The dynamics of durations is often related to transitions of a stochastic process between different admissible states. In this framework, a duration may be viewed as the sojourn time spent in a given state (unemployment) before exiting this state to enter into another state (employment). Besides the randomness related to the exit time, its destination may also be stochastic. There exist durations which may be terminated by events admitting several various states. An example of such a duration is the length of a hospital stay, which may end up in a recovery or a death of the patient. These durations data are called transition data.

An important issue in duration analysis concerns the measurement, or more precisely the choice of the time scale of reference. Several economic applications require time scales different from the conventional calendar time. The change of the time scale is called time deformation. The operational time unit is often selected with respect to some exogenous variables which may effect the speed of the time flow. Intuitively, an individual has a different perception of the time flow during busy working hours, and quiet periods of leisure. For objects like machines and instruments a typical determinant of the time speed is the depre­ciation rate. Accordingly, the time measuring the lifetime of a car flows at a different speed for a new car which leaves the assembly line, from an old car which has accumulated 100,000 km on the odometer. For this reason, a natural time scale of reference seems to be in this example the calendar time discounted by the mileage. As another example illustrating the economic sense of opera­tional time, imagine an efficient stock trader who instead of measuring his time spent on the market floor in minutes is using instead time units necessary to trade, say, 1,000 shares or to make transactions worth 1,000 dollars. Obviously, deformed time does not have equal, unitary increments, but it resembles the calendar time in that it cannot stop or reverse its direction.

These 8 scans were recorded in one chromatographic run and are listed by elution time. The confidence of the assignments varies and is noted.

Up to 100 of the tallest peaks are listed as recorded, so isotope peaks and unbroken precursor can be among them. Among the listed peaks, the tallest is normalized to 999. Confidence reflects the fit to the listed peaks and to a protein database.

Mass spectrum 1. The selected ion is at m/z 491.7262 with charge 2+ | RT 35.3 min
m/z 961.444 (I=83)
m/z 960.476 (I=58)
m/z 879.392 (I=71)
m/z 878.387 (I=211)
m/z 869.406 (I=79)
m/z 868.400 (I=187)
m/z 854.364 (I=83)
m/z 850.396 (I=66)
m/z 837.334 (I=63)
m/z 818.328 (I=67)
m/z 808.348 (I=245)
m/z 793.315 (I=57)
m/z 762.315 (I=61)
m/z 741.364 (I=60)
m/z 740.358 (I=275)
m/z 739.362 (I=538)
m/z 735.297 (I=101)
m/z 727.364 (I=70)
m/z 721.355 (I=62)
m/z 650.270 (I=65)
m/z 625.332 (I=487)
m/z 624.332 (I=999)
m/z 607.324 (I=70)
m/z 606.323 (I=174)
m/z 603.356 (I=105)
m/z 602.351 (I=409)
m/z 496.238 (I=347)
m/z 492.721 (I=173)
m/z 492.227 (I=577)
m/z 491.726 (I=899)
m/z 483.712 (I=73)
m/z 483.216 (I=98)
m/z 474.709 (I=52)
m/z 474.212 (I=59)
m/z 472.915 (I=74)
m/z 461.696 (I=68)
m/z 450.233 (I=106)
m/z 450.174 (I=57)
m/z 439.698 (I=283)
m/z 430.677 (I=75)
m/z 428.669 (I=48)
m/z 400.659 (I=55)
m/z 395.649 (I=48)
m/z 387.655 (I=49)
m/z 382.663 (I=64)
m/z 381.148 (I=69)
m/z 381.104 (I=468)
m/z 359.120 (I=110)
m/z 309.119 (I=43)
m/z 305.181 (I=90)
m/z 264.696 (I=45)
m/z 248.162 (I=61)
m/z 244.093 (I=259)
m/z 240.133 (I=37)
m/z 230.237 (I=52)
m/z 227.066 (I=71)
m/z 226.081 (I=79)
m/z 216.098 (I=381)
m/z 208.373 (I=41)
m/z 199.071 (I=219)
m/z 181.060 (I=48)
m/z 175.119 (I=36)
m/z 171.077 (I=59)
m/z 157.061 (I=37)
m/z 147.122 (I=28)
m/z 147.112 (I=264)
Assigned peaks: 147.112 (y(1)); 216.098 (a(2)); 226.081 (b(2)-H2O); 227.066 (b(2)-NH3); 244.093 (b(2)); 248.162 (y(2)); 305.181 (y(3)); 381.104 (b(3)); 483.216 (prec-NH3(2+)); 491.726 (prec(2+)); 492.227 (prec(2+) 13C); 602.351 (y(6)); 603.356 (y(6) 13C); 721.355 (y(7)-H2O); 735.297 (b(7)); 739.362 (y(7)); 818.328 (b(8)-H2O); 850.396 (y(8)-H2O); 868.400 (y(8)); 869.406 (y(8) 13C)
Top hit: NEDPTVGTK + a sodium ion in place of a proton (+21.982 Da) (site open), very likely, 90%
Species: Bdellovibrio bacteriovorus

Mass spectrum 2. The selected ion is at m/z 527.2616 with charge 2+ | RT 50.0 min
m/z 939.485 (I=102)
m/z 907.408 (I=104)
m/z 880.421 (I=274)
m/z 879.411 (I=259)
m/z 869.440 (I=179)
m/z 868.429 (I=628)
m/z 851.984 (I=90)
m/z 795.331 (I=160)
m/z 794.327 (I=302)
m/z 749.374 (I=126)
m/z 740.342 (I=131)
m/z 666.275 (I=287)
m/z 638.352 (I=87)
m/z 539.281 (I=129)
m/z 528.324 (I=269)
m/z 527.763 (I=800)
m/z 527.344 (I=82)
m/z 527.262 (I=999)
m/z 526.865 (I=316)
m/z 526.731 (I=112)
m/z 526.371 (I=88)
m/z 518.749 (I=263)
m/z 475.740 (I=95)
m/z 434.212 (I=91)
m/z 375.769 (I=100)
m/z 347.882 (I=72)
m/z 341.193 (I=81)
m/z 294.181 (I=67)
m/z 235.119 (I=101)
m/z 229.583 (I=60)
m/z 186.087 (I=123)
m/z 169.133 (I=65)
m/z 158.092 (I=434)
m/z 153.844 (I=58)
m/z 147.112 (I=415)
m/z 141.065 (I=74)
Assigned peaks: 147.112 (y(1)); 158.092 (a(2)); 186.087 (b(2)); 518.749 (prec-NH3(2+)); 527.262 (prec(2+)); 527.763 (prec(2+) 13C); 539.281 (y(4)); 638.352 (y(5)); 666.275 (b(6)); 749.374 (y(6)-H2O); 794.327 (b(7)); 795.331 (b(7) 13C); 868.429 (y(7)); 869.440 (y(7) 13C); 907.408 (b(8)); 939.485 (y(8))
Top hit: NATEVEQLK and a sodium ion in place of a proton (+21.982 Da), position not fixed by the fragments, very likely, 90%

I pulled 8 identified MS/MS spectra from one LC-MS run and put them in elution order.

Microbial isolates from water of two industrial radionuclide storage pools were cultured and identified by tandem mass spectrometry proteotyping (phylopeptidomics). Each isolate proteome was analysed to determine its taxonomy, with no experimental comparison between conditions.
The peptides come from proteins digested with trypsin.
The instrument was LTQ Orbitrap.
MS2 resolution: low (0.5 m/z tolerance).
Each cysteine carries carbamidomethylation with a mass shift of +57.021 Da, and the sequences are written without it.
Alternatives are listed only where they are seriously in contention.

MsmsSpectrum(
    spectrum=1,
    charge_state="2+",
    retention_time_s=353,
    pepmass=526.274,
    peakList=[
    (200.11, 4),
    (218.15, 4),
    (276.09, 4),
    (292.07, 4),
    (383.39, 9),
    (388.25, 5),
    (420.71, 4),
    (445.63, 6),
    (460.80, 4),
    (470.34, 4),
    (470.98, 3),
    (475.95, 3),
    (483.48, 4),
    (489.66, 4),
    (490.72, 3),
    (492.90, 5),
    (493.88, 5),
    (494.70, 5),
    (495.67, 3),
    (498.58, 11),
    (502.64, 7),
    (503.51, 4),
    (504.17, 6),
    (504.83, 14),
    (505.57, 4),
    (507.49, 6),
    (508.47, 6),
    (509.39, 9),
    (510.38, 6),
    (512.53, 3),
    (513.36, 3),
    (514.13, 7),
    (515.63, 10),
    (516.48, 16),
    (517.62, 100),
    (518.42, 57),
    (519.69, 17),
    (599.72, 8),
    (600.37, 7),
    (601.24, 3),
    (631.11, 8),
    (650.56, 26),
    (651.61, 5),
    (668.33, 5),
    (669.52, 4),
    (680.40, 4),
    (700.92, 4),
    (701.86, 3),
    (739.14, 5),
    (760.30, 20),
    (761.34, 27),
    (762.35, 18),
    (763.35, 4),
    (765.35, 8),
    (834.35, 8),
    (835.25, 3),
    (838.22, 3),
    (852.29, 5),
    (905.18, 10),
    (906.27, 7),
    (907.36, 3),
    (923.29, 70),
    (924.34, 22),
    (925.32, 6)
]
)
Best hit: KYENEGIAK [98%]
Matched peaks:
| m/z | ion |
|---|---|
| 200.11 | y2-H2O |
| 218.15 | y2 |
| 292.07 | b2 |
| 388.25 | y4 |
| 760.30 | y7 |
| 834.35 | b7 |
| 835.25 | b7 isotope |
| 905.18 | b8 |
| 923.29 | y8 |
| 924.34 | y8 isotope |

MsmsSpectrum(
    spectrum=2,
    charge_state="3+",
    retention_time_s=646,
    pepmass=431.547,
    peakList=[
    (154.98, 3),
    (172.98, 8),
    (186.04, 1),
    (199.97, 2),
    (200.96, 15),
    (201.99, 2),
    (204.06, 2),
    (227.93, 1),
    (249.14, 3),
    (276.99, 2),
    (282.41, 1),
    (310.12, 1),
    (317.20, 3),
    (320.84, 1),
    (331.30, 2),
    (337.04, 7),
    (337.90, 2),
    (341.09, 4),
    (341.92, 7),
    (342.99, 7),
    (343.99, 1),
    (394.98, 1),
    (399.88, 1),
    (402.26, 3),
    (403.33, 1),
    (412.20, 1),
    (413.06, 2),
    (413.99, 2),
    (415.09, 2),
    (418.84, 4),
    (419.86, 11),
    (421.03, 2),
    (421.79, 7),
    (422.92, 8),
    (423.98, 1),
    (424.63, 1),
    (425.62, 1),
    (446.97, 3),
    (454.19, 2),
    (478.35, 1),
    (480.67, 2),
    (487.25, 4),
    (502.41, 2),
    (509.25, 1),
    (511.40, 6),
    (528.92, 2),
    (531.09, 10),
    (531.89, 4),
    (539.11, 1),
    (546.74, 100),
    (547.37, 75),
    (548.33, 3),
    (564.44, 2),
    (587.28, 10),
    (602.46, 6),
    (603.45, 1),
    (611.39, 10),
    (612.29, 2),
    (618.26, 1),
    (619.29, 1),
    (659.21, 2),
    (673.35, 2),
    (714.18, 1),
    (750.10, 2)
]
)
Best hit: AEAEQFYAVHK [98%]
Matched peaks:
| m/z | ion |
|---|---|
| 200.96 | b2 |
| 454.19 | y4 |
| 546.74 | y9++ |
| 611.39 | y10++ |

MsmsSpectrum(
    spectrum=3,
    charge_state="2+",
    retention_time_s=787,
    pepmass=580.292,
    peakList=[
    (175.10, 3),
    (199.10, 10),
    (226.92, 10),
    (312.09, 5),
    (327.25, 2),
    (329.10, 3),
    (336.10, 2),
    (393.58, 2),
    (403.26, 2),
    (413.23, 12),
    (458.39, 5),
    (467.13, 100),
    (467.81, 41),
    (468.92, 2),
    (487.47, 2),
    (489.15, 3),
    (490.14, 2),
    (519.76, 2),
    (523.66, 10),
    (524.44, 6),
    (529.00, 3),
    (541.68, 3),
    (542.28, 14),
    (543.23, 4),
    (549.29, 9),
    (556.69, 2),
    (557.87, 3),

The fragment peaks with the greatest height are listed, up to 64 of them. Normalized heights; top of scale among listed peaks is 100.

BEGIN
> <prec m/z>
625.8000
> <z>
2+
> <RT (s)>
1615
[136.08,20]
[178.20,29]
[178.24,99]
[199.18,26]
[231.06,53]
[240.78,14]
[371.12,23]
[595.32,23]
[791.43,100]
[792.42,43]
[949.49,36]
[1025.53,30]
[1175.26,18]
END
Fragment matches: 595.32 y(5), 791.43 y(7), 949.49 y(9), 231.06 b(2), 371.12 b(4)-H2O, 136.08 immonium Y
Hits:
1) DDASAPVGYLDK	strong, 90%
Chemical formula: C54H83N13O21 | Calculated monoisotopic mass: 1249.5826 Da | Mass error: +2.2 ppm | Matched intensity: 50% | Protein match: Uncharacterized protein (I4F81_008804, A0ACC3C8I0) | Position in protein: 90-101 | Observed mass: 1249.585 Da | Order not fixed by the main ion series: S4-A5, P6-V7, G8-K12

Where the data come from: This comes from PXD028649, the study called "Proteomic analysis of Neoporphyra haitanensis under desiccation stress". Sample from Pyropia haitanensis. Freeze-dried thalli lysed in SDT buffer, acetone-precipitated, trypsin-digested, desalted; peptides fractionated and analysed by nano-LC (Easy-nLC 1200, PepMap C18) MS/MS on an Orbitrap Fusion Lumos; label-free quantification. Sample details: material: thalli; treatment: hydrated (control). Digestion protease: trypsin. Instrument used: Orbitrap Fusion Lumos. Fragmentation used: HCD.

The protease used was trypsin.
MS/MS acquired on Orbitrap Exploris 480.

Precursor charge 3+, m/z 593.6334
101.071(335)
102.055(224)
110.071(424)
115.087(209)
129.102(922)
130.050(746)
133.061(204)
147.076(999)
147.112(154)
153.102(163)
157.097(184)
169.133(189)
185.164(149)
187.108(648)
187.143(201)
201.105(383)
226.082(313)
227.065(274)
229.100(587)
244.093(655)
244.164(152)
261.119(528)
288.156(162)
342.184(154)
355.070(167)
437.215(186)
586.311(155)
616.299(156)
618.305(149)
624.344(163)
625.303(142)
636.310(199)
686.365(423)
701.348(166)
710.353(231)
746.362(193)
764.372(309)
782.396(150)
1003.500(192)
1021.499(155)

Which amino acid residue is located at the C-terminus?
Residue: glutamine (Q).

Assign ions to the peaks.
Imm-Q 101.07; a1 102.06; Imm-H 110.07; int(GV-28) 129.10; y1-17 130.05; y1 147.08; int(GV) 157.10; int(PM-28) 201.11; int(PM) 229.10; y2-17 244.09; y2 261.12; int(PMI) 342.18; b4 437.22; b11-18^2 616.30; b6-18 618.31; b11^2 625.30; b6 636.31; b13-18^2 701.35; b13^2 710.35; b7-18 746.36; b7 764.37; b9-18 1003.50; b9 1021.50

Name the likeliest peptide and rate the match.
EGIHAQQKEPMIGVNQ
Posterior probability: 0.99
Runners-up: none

Finally, note that in everyday life we often encounter durations arising as conditions specified by various contracts, such as lease agreements, rentals, or credit terms. As such these predetermined durations are not of interest to ana­lysts, who examine durations between events which are intrinsically random. However the randomness reappears if a side of the contract is allowed to quit by early termination, i. e. when, for example, borrowers have the option to prepay the outstanding credit balances. Given that not all individuals display the same behavior, this population is considered by a duration analyst as a heterogenous one.

This chapter is organized as follows. In Section 2, we discuss the standard characterizations of duration variables and present the main duration distribution
families. In Section 3, we introduce individual heterogeneity in parametric dura­tion models. This heterogeneity is partly observed through individual explanatory variables and partly unobserved. We discuss the effect of unobserved heterogeneity in terms of negative duration dependence. Section 4 covers semiparametric models with a parametric effect of observed explanatory variables, and an unspecified baseline duration distribution. Finally, we introduce in Section 5 dynamic models for the analysis of time series of durations which are especially useful for applica­tions to financial transactions data.